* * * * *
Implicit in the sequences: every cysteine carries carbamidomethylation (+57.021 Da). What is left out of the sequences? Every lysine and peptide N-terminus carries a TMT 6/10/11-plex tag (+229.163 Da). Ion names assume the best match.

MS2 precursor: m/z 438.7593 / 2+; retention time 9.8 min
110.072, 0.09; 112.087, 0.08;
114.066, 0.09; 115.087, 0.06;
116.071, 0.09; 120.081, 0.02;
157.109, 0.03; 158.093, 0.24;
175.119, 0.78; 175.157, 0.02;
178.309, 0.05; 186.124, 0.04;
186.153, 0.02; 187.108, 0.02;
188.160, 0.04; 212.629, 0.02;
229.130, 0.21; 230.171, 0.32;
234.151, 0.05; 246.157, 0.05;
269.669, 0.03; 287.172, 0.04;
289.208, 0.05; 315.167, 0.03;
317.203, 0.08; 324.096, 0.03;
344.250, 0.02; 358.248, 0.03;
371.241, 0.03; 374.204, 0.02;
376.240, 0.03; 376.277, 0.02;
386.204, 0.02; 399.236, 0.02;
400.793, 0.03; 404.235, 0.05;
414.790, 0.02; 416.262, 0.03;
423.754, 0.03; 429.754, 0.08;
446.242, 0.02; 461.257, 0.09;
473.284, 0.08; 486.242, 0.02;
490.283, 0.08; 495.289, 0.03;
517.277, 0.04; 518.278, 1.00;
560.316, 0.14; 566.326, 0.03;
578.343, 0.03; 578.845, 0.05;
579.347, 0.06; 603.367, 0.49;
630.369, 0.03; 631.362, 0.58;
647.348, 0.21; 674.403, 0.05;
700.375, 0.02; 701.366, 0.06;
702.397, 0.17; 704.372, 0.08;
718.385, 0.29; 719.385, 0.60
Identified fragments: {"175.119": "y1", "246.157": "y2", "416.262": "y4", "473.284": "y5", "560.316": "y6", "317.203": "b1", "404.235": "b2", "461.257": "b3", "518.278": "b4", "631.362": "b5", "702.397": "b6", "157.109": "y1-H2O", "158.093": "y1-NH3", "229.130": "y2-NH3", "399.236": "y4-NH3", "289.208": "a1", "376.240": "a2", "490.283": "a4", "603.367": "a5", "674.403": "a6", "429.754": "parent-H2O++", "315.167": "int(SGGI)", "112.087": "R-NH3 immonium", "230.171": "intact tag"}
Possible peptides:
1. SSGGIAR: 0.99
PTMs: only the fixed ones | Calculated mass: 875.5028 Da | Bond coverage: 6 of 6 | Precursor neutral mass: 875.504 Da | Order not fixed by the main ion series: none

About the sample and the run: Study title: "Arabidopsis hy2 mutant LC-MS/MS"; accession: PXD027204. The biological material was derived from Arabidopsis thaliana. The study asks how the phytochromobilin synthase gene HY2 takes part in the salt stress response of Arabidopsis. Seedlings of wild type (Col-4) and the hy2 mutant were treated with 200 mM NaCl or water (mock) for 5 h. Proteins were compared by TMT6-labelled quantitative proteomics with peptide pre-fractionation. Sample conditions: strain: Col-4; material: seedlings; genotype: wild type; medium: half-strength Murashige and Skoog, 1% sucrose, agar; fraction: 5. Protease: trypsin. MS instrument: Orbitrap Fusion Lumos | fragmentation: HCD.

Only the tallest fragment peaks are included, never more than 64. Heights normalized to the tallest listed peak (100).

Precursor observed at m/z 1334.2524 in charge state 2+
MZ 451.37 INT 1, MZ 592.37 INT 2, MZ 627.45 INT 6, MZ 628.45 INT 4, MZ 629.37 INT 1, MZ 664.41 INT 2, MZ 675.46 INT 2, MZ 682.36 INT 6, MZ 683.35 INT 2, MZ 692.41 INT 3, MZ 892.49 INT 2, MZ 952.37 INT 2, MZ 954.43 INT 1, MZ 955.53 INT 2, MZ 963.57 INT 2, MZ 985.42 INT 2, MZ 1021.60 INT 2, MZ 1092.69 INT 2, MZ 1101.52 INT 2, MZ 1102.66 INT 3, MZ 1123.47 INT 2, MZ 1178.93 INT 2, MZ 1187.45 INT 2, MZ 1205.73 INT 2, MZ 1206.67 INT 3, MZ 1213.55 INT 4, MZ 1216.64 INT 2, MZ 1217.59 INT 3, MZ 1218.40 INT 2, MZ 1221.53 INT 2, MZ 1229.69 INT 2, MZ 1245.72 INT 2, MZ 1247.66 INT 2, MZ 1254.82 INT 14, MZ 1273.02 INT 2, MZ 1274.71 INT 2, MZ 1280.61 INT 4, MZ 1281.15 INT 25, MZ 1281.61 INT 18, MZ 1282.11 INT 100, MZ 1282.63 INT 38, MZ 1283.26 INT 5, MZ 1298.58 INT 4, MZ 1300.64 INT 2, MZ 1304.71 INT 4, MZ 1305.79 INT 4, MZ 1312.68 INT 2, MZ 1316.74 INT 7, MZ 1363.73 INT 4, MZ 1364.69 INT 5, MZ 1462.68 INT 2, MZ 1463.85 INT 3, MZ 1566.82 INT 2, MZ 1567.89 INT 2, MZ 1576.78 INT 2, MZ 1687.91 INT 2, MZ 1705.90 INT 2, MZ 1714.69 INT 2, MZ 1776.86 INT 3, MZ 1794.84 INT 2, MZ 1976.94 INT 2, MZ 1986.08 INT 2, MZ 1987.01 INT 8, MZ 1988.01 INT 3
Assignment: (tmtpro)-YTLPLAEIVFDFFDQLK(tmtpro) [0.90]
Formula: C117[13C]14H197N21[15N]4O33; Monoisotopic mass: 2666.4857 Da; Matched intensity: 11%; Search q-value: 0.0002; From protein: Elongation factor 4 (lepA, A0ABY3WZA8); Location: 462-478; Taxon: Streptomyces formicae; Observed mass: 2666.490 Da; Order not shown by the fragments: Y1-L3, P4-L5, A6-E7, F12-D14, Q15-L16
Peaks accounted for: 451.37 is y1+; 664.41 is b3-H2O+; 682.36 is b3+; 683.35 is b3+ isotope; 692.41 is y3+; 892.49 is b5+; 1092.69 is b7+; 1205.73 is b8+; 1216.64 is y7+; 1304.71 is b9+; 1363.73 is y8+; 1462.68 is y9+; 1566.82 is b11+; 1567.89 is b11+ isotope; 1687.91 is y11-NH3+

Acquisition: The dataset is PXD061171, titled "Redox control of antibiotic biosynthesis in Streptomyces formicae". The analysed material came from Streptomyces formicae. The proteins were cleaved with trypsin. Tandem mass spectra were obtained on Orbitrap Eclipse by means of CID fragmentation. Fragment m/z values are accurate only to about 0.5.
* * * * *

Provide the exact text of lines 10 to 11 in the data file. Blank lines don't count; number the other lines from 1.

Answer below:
188.160, 0.04; 212.629, 0.02;
229.130, 0.21; 230.171, 0.32;